Mona Farrokhi: I continued to write and let go of my inner critic
Up on a hill lies a special place that exists in a realm of its own.
It sits between reality and fantasy, and in this place, time and space purely exists for the writer to write. Affectionately known as ‘Katharine’s Place’ or ‘KSP’, writers arrive full of words aching to be free.
As a writer, trying to find that elusive balance that many of us crave between life’s obligations and honouring our souls desires is not an easy feat. However, KSP provides an environment that effortlessly accommodates and influences us to reach into the ether of ourselves and enter our flow state.
I had the opportunity to spend two weeks in this magical world where my only responsibility was to be enchanted and create. It was such a privilege to be able to purely focus on my manuscript, and not be overcome with the associated feelings of guilt that I should be ‘doing something else’.
When I first arrived at my cabin, I jumped up and down, did an awkward dance and screamed a little. After I calmed down, I went for a walk around the gardens and introduced myself to the bees. I also popped by to say hello and have a cuppa with the Writer-in-Residence, Rebecca Higgie. We continued to check in with each other every day and shared many discussions around writing, books, life and everything in between!
I expected that being on draft two of my manuscript would mean that I was going to be cutting words. I was wrong. I added words and reinvented chapters. I started berating myself for the increase of words, which is where the daily check ins with Rebecca helped. I was reminded that I was only on draft two, and that this was a positive thing to do.
That’s when I realised the spirit of KSP was working its magic! After all, if the solitude of the cabin, filled with the music of native birds singing their songs, inspired more words than I had originally intended, then those words had to be written!
So, I continued to write and let go of my inner critic.
The fellowship provided me with the opportunity to really get to know myself as a writer (my habits, my routine and my inner critic), which is not something I could have done as easily in my real life. For example, I now know for certain that I am definitely not a morning writer.
Thank you so much KSP. I am grateful for the experience, which I proudly take with me as I continue my writing journey.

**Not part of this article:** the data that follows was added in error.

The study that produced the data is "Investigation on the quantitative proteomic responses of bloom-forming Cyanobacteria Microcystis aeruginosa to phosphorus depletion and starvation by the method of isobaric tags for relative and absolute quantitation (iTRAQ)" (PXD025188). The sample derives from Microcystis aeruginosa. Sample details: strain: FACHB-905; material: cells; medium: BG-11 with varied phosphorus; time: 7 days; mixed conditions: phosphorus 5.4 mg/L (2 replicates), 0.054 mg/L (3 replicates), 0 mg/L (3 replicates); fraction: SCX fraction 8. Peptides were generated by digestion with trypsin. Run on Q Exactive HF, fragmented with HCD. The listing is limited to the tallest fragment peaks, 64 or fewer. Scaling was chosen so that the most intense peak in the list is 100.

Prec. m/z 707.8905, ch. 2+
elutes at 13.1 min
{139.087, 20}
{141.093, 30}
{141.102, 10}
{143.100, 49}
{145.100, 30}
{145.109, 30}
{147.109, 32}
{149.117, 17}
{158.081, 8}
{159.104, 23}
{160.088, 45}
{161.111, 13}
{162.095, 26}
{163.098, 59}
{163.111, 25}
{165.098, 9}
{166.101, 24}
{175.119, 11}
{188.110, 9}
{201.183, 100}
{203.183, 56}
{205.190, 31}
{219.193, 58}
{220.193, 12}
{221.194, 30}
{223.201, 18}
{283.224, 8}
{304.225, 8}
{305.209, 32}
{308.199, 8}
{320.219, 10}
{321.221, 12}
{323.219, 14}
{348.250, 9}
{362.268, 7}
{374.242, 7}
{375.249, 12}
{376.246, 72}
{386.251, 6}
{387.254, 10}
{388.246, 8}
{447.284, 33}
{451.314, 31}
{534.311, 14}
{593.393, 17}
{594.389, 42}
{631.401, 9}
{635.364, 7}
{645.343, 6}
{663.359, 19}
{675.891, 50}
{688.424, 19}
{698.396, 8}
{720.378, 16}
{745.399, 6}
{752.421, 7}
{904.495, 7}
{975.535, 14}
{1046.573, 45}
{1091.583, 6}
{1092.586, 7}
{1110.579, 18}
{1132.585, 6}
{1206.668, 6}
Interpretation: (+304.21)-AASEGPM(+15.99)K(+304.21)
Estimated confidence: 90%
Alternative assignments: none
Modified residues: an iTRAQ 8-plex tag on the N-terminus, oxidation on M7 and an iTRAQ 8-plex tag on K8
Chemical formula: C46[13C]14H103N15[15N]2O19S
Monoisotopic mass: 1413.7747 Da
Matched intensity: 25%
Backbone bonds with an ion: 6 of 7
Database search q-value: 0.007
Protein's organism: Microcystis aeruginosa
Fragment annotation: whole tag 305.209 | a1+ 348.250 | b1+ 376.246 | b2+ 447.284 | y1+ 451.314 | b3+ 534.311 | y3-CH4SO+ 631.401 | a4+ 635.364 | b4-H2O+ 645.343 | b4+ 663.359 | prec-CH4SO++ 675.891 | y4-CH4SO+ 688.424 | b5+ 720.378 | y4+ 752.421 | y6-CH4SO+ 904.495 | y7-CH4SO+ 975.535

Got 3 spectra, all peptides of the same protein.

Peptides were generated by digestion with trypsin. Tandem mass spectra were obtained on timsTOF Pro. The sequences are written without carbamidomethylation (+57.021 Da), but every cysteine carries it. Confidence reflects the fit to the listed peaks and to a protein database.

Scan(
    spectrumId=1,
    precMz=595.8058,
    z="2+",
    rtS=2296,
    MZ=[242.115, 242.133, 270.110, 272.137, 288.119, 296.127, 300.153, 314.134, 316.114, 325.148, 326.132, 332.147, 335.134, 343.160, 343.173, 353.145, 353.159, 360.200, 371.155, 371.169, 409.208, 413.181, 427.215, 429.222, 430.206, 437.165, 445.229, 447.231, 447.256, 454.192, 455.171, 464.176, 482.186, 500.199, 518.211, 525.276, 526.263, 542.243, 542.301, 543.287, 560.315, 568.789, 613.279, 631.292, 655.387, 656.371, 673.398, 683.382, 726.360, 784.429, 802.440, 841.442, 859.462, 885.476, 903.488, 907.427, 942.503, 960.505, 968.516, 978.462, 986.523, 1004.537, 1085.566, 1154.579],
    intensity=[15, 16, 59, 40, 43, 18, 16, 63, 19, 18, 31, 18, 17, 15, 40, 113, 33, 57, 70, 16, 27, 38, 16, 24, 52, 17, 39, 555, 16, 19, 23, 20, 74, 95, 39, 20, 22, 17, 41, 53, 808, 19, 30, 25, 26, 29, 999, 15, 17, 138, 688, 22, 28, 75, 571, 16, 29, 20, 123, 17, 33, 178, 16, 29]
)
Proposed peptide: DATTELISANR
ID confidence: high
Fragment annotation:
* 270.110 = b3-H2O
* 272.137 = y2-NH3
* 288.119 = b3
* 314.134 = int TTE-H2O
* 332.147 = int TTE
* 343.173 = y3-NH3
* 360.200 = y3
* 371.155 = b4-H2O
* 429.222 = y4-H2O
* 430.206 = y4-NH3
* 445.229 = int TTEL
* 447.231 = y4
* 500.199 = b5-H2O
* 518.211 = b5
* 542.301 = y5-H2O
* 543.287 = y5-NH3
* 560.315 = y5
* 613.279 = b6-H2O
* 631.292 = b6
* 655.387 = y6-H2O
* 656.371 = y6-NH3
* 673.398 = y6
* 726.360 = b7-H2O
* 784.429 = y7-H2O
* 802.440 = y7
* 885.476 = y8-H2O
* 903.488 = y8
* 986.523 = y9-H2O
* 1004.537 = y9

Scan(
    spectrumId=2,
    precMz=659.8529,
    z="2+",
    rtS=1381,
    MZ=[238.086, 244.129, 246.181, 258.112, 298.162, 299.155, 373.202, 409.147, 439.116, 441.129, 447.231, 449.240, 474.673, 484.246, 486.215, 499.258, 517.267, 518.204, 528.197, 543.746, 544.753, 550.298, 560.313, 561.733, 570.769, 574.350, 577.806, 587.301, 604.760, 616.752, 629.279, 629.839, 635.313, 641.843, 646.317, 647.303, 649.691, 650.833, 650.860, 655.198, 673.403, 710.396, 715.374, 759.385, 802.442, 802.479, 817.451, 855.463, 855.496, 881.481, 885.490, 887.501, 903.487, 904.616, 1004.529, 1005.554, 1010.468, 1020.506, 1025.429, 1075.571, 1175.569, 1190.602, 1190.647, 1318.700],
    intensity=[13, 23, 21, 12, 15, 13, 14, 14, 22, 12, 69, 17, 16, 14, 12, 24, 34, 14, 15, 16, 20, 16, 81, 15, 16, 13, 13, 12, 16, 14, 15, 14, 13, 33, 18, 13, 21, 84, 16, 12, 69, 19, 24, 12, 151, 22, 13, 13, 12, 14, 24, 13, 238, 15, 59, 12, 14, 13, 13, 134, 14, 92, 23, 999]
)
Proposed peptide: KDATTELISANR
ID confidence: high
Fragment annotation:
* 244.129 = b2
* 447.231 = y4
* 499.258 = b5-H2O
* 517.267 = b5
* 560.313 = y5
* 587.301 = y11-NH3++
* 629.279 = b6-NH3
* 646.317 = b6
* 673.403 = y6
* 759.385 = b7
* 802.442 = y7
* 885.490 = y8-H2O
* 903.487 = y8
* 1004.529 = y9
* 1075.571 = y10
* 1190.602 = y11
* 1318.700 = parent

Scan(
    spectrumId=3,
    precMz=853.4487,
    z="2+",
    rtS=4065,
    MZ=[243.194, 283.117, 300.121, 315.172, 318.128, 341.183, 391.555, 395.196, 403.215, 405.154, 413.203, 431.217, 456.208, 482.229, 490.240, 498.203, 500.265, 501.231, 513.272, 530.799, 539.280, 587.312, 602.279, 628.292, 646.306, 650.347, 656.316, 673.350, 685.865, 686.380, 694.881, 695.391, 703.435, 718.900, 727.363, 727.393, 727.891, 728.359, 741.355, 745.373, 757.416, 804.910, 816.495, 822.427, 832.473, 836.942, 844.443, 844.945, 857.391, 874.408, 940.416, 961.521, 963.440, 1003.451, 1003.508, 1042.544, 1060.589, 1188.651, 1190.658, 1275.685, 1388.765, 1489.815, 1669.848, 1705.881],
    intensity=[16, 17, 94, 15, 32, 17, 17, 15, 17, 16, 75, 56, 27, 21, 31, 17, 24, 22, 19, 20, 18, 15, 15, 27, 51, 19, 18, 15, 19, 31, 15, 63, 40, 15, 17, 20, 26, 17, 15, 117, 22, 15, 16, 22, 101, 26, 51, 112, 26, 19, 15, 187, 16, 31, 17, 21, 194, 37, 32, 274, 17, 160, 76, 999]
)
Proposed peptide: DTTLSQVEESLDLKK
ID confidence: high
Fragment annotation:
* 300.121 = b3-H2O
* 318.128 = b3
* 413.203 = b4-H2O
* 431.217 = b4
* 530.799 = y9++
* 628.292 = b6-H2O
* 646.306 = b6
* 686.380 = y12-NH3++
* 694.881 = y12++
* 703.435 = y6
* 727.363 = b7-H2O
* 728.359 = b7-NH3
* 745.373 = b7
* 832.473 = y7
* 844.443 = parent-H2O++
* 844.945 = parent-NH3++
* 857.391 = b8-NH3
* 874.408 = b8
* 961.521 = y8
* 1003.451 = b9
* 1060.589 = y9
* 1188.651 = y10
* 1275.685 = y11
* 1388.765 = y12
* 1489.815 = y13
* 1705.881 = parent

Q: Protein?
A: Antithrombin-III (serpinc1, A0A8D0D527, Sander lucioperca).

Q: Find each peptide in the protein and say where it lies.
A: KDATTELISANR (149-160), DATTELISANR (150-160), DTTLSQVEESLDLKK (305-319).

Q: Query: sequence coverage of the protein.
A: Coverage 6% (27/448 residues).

I will forever remember typing with the echoing of raindrops on the cabin roof, opening the door to listen to the birds sing and savoring the time I had to just purely be a writer.
Top 10 Tips
1. Call yourself a writer. Claim the title. Once you claim it as part of your identity, you open yourself up to a world of possibilities and in turn, you will (hopefully) see your own potential.
2. Stay curious! Always be open to learning new things about the craft of writing. In all its forms and techniques. Explore and enjoy the beauty of it.
3. Think about your own writing habits. What times of the day do you work best? If you are lucky to stay at KSP and believe that having the time and space means you will be writing non-stop, don’t forget that you are still the same human you were before you left reality and entered KSP. Everyone is different – you may need a little time to adapt to your new world and that’s ok.
4. Words not flowing? Try dancing in your cabin. Thank me later.
5. Be kind to yourself. Always. Try not to listen to your inner critic. Most of the time, they are lying to you.
6. Don’t be afraid of getting your work out there. If you or your work doesn’t ‘feel’ ready, then maybe it’s not the right time. Just make sure you learn the difference between fear and being your own obstacle.
7. If you are at KSP and the silence becomes overwhelmingly loud, use it.
8. If you are at KSP, speak with the other writers who are also staying there. It’s so important to support each other and your fellow writers in the writing community. I cannot stress this enough! In general as a writer, find your community. Even if you only ever connect with just one other writer, it helps to have someone who understands how important writing is to us. Keep each other accountable. Writing groups that provide constructive feedback can also be very helpful!
9. If you are at KSP and don’t feel like writing, take a break and read instead. Listen to music or a podcast. Go for a walk. Say hello to the bees. Inspiration is everywhere if you are open to it.
10. Write as much as you can, whenever you can. But, don’t forget to stop every now and then to just breathe.
Mona Farrokhi, KSP Fellow - July 2023